Date of Conferral
Leann M. Stadtlander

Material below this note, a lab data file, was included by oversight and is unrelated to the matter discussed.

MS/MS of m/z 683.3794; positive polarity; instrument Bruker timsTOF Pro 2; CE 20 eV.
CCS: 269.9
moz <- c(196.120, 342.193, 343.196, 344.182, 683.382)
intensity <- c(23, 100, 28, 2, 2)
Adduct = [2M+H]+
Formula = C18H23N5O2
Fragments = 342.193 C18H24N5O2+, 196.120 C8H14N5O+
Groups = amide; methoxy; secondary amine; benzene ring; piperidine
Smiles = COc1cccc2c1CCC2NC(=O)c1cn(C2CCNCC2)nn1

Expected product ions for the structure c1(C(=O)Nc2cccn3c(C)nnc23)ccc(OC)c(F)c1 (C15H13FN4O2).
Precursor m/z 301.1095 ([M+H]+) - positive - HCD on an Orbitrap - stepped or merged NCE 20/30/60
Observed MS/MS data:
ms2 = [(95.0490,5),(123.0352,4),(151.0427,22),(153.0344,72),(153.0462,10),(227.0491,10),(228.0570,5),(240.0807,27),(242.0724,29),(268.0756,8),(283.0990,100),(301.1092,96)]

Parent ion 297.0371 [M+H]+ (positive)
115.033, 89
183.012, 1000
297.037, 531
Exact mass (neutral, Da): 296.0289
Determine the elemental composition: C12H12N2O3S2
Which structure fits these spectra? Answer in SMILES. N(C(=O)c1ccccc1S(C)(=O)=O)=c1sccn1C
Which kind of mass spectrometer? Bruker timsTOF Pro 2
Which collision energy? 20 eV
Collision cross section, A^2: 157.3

Research focused on health behaviors of online graduate students is sparse. Health psychology graduate training prepares individuals to share health information with others; the information may be more credible if they present a healthy appearance. The present study tested concepts from social cognitive theory (general perceived self-efficacy) and self-determination theory (autonomy, competence, and relatedness basic needs) to determine predictive value for graduate students’ engaging in health behaviors. Participants were 121 (29 health psychology group, 92 other programs group) online graduate students who lived in the United States and attended the same online university, recruited from multiple social media sources. The study used a static comparison quasi-experimental design to examine data from an online survey. Data were analyzed using Pearson correlation, chi-square tests for independence, independent samples t-tests, ANOVA, MANOVA, and binary logistic regression. The health behaviors did not differ between the two graduate student groups. General perceived self-efficacy, autonomy, relatedness, and competency mean scores did not predict engaging in health behaviors. A significant negative correlation for the total sample was found between autonomy and body mass index. Positive social change may result from research focused on the best means to encourage health psychologists to regularly engage in health behaviors to the extent of Centers for Disease Control and Prevention recommended levels. By internalizing and modeling good health, health psychologists will add credibility to their message and help to mitigate the connection between premature death from chronic disease due to lack of engaging in a voluntary healthy lifestyle.